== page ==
However, IMHO, air fryers are worth their weight in gold. They seemingly do it all, from convection cooking and reheating foods to generating a satisfying crunchiness that I can’t wait to bite into. Additional benefits of air frying “include reduced oil content and faster cooking times compared to deep frying, making it a healthier option for many dishes,” adds Corrie Duffy, a professional chef and food blogger at Corrie Cooks.
Yet as the ‘80s ballad warned us, every rose has its thorn. There are some dishes that are best left to other cooking methods—check out the what and why on foods to avoid air frying below.
4 foods to avoid air frying
1. Battered foods
You might think that all standard fried fare would be fit to throw into an air fryer, but Duffy says that’s not always the case. “Definitely avoid putting anything wet or batter-covered directly into the air fryer without some prep. This could cause splattering or smoking,” he warns. Moreover, the cooked batch is unlikely to rival deep frying and pan frying. “Foods like tempura or heavily battered items can become too dry and lose their signature crunch in an air fryer,” Duffy adds.
Just as wet, battered foods have the potential to cause a safety hazard when air fried, so can popcorn. “The hot air circulation can blow the kernels all around, making it messy and potentially causing a fire hazard,” Duffy warns.
According to Duffy, melting cheese in an air fryer can result in uneven cooking (and potentially a big gloppy mess). “Use a microwave or oven for even, gooey results on dishes like nachos,” he suggests.
4. Raw meat
“Foods that require a long cooking time—such as a whole chicken or large cuts of steak—are better suited for traditional roasting, grilling, or slow cooking methods,” Duffy explains. If you opt for air frying, you run the risk of uneven cooking and dryness.
That said, reheating certain types of meat in an air fryer gets the green light. “It’s not only totally doable, but actually excels when it comes to smaller cuts like sausage slices, meatballs, fish sticks, and popcorn chicken,” he continues. “These little bites heat through super quickly, often allowing you to skip the preheating step altogether.” Warm, crispy foods that make it into my belly in record time? Yes, chef!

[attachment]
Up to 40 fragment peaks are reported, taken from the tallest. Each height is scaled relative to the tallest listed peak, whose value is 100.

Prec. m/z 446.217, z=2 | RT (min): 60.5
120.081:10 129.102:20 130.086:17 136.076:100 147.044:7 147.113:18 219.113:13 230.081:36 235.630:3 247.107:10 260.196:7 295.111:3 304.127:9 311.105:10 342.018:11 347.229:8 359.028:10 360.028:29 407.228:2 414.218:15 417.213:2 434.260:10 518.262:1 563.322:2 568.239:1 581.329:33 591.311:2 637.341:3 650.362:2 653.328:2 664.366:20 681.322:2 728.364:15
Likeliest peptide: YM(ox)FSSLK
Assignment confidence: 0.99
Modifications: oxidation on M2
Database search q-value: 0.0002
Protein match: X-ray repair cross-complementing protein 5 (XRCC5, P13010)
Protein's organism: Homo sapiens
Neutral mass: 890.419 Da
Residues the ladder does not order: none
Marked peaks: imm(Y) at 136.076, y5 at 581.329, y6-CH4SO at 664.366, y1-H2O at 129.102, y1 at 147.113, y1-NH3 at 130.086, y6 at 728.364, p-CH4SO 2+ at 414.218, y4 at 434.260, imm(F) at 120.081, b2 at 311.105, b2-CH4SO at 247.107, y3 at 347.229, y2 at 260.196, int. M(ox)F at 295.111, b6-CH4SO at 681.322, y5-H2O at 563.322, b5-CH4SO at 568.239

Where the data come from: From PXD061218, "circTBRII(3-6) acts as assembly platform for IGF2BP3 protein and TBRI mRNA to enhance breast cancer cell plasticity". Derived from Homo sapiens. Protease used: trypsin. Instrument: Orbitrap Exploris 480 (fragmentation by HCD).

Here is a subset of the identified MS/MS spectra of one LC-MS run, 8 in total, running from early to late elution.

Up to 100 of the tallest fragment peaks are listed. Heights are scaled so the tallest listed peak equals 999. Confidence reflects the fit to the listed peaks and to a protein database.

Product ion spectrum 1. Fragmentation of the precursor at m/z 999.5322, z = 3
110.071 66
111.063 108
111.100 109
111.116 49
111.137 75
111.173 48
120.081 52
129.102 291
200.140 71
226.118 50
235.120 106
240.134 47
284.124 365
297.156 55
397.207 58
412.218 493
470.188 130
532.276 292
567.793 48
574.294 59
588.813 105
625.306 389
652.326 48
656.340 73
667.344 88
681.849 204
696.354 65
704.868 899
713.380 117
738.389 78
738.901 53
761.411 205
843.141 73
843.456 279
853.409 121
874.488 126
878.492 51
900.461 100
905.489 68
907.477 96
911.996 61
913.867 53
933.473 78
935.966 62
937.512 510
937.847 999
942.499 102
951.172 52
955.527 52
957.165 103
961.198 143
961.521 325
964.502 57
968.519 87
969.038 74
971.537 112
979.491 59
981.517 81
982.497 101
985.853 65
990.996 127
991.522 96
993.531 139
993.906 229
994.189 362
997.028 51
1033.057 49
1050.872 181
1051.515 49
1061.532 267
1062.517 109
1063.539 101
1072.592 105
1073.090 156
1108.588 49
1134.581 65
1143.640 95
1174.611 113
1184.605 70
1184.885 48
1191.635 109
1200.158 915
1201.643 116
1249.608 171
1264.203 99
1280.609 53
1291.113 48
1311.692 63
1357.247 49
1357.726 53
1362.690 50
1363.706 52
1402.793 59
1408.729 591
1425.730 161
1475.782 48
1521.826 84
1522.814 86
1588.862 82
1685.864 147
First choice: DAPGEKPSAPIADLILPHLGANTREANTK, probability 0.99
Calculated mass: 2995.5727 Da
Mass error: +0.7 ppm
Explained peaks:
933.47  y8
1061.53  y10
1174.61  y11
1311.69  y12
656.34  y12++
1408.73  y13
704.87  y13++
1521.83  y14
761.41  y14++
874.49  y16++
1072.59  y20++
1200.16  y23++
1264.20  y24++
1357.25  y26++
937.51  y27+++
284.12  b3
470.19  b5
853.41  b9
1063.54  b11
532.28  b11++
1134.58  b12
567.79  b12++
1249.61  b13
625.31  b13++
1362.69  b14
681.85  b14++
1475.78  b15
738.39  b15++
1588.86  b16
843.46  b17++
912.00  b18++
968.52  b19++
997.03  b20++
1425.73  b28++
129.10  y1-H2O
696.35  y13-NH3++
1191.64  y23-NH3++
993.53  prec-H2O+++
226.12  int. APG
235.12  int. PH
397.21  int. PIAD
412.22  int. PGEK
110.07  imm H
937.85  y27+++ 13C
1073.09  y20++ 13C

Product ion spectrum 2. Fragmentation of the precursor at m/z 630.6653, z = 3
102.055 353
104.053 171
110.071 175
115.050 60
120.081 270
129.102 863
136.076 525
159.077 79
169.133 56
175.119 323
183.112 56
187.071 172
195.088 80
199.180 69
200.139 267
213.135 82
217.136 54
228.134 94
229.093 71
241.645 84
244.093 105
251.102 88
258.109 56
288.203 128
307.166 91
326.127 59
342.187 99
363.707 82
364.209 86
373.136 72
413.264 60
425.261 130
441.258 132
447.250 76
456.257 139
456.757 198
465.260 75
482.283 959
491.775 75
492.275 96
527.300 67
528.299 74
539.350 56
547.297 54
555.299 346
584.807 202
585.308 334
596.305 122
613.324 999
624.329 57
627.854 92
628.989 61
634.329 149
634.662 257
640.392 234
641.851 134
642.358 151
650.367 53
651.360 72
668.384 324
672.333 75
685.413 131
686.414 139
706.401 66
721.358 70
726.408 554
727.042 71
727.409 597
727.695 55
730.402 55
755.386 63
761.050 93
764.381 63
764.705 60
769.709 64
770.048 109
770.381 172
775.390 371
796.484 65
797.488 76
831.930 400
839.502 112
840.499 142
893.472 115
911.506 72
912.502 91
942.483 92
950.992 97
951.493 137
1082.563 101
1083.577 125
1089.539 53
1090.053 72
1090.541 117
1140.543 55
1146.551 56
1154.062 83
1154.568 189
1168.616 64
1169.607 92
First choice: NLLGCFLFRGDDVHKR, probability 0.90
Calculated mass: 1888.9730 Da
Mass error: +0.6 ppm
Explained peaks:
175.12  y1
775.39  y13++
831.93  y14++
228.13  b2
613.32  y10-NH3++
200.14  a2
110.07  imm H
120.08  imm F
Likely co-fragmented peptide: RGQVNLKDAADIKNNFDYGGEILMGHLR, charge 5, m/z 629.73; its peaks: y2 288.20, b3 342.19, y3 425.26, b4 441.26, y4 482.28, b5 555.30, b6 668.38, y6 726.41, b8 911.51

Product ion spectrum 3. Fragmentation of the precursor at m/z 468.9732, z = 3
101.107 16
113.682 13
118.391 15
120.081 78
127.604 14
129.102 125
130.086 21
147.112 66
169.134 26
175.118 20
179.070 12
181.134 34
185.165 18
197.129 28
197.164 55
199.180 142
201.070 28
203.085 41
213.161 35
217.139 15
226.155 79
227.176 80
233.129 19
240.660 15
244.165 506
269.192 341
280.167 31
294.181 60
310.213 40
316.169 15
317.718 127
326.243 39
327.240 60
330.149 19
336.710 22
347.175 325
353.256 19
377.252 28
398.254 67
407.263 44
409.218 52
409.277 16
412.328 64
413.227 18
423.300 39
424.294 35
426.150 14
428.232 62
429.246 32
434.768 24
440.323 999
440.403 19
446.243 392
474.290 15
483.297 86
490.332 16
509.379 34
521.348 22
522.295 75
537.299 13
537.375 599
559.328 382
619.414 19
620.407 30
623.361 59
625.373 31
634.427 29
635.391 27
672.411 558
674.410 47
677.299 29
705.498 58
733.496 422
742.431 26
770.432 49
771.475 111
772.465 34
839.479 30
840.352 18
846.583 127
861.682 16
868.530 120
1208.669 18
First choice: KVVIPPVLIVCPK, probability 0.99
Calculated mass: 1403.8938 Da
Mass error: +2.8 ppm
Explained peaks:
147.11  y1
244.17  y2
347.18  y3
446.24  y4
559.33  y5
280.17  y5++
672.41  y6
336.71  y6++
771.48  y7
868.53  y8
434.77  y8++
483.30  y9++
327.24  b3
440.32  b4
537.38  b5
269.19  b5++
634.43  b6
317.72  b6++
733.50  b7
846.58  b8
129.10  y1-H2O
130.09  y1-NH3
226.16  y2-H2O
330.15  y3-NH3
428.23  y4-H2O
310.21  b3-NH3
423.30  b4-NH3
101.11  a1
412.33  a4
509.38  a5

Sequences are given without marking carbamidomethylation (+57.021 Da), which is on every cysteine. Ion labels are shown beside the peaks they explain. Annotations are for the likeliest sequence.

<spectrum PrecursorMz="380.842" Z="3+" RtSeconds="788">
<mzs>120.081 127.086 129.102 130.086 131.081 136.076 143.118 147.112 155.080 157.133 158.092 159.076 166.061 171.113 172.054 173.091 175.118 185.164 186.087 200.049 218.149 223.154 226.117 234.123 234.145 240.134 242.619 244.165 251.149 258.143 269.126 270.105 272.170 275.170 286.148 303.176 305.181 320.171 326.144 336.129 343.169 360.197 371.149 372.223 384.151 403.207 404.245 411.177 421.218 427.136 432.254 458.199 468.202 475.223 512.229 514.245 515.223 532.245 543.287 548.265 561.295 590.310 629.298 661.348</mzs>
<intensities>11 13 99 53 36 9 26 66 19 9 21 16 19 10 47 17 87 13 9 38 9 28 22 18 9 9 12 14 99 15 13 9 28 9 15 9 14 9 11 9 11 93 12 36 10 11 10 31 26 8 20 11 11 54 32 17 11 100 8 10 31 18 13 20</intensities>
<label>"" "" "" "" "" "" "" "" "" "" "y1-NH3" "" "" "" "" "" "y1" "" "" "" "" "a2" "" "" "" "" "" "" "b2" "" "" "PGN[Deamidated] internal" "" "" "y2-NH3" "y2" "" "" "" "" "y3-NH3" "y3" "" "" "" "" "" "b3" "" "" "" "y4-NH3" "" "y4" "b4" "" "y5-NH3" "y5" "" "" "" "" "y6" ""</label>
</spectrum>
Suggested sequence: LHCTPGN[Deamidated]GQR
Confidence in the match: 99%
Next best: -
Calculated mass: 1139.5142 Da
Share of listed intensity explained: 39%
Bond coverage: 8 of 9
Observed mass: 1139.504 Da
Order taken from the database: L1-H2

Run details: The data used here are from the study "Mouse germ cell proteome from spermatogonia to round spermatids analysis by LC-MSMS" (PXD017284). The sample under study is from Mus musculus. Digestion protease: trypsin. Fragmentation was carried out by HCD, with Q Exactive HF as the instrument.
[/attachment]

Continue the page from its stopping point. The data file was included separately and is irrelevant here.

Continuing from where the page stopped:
“Foods that require a long cooking time—such as a whole chicken or large cuts of steak—are better suited for traditional roasting, grilling, or slow cooking methods.” —Corrie Duffy, chef and creator of Corrie Cooks
Foods you *might* want to avoid air frying, depending on your goals
I’m a huge lover of kale in any form. From green juices and smoothies to salads and sides, it’s always a staple in my dietary lineup. While Duffy notes that it’s possible to make a great batch of kale chips in the air fryer, other variations of my leafy green of choice get a no-go from the chef. “Delicate greens like spinach and kale can become too brittle in an air fryer, leading to a less appealing texture,” he explains.
“Fresh fruits like apples or pears may dehydrate excessively in an air fryer,” says Duffy. Unless your goal is to make your own air fryer dried fruit (which, BTW can help reduce food waste and save you some money), he recommends baking or grilling fruits to yield a caramelized texture.
All things considered, air fryers are pretty genius—but they can’t do everything. “While air frying is versatile and convenient, understanding its limitations and the best-suited foods for this method is crucial,” Duffy explains. “Experimentation is key to finding the perfect balance of taste and texture in your air-fried creations.”
When cooking foods that are air fryer-friendly, Duffy reminds us to:
- Preheat the appliance
- Avoid overcrowding the basket
- Shake or flip the food halfway through to ensure even crisping (and optimal yumminess)